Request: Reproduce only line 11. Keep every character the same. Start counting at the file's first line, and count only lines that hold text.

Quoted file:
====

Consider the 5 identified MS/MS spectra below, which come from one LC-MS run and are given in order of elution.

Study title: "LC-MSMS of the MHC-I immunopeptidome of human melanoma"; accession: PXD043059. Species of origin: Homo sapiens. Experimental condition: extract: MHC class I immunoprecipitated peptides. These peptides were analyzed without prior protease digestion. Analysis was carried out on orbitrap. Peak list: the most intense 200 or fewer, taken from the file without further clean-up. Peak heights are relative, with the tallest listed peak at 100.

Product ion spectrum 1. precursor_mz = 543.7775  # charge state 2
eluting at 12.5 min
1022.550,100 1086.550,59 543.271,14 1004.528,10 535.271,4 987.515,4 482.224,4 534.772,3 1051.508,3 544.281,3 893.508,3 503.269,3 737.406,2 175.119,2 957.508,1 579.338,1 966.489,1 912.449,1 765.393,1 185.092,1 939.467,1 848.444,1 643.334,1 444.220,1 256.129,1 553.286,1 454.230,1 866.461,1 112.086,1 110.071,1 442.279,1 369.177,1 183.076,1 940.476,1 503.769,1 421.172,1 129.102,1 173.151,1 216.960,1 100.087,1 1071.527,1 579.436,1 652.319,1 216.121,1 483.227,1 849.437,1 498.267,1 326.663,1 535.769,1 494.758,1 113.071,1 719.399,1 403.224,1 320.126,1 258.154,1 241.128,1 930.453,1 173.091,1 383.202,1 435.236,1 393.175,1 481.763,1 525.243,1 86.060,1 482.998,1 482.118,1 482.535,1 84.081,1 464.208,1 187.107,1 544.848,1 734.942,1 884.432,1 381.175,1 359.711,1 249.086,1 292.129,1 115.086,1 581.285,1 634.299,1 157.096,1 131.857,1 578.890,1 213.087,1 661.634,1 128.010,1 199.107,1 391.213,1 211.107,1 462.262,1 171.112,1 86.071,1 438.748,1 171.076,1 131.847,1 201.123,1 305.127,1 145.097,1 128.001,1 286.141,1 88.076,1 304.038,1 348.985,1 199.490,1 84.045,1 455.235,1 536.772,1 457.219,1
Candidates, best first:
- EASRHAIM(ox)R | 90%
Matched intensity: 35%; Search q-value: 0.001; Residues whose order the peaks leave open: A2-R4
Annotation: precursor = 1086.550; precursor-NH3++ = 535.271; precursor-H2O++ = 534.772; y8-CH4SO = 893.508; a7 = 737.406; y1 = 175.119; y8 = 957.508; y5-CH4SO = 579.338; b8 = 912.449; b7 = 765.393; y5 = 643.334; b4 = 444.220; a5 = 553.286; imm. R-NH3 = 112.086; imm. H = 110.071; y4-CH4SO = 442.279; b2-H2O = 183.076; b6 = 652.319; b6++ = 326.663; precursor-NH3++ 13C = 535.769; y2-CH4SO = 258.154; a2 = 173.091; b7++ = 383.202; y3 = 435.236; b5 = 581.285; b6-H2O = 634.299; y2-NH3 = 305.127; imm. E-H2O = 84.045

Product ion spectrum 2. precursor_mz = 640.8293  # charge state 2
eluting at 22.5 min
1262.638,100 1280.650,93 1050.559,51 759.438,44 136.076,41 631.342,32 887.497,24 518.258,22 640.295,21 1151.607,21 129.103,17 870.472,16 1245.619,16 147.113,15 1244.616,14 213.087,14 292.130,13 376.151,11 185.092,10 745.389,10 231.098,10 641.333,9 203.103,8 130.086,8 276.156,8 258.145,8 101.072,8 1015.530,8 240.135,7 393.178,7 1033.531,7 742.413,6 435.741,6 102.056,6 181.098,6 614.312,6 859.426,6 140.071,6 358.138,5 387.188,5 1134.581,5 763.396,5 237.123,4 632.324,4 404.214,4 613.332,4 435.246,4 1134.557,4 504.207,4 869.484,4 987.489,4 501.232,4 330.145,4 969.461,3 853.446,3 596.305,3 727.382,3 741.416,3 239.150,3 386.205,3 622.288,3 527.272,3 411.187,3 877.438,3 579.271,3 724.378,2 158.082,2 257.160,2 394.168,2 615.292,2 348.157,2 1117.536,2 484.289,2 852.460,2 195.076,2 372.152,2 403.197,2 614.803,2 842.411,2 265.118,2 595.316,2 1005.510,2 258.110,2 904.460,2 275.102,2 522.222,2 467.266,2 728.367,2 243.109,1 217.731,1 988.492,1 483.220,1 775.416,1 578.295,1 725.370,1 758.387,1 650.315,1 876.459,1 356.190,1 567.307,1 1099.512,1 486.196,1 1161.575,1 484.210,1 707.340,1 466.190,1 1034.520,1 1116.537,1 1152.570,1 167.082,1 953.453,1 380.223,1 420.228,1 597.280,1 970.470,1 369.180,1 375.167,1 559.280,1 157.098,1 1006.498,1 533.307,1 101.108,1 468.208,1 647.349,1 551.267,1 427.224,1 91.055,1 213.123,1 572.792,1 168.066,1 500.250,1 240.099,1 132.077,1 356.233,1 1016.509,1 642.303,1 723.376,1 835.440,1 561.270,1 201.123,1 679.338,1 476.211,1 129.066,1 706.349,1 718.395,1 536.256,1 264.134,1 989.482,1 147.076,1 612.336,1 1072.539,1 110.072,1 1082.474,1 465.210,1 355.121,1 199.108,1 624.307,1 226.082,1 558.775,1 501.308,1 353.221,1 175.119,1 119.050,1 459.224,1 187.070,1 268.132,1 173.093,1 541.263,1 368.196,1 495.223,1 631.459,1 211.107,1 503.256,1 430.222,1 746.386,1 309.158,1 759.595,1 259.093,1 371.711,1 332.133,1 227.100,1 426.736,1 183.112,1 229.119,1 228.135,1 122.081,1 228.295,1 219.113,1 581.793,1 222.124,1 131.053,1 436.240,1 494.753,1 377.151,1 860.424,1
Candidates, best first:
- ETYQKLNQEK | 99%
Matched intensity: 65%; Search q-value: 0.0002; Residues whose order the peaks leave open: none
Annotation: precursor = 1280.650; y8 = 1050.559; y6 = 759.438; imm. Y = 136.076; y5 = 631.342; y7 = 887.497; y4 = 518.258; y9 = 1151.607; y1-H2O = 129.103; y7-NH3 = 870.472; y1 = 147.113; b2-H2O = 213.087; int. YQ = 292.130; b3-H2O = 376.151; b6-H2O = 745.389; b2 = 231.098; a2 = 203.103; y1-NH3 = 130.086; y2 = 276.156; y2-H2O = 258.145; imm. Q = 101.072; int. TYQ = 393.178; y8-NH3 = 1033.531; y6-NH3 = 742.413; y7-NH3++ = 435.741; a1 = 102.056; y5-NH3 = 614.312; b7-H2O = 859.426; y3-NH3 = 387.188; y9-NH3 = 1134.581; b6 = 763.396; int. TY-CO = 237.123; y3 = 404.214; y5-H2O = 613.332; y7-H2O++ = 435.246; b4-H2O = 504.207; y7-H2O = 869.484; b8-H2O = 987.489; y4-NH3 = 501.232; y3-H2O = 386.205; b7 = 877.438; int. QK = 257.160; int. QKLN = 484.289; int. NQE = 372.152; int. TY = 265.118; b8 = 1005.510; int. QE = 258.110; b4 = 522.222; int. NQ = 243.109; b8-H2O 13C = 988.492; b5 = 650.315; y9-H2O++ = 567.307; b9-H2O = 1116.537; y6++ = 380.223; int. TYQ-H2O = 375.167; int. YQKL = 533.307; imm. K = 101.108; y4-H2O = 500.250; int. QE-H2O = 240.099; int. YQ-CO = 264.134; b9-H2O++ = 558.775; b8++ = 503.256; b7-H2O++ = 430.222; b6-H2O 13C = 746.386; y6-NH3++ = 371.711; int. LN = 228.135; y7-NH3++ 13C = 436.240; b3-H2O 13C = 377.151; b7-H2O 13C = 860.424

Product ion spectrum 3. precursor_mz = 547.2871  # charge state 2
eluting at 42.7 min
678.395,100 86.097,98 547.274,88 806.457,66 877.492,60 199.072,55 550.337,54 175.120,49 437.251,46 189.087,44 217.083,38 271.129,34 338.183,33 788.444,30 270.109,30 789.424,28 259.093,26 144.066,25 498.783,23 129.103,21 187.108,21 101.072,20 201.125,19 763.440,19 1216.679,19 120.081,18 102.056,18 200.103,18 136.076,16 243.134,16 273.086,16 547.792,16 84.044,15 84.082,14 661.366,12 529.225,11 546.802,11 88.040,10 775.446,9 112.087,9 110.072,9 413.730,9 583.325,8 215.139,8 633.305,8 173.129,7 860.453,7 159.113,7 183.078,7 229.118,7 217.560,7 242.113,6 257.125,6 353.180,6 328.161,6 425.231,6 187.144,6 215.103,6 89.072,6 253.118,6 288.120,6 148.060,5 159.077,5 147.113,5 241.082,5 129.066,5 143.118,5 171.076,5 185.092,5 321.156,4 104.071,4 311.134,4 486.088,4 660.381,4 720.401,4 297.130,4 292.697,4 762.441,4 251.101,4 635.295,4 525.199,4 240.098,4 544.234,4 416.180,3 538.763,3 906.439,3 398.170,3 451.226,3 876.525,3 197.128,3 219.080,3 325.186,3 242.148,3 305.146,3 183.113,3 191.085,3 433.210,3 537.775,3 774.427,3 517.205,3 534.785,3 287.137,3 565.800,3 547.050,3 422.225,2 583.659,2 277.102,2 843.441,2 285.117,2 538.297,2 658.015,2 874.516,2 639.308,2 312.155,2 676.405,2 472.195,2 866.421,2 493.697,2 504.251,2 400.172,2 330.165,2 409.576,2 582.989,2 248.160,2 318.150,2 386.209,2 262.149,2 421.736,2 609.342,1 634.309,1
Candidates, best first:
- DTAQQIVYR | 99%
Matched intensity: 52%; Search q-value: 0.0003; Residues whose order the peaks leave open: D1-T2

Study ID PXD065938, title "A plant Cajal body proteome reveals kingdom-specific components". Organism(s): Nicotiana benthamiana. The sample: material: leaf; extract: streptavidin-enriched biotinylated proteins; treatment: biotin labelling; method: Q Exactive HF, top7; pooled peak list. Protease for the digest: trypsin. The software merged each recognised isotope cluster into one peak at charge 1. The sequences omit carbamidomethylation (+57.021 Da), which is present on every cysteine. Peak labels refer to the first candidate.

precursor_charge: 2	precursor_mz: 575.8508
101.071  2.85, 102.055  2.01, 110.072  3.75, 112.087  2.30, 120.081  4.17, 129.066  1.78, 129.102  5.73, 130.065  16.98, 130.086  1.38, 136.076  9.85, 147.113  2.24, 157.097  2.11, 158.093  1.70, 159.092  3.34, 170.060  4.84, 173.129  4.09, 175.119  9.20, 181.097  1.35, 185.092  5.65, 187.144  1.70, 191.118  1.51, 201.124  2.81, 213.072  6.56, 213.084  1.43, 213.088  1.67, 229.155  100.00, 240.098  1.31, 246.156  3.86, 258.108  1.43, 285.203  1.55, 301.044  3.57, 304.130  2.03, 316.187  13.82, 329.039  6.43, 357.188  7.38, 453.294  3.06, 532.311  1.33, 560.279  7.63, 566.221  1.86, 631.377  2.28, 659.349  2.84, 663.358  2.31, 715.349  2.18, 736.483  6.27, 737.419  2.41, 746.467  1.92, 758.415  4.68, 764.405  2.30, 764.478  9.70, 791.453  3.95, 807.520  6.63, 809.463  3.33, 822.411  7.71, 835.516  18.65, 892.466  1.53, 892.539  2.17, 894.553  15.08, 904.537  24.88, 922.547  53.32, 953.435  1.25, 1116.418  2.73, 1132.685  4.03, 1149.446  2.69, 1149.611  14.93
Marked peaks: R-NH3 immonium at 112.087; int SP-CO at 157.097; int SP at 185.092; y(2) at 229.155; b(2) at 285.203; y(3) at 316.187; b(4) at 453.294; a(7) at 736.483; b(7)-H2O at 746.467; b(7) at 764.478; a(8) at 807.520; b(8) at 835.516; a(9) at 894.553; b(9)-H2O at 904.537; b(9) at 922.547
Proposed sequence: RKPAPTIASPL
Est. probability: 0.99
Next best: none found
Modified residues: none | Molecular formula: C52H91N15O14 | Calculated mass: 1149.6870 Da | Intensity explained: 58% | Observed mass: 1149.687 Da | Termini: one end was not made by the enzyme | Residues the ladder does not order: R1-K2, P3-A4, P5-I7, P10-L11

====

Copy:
eluting at 22.5 min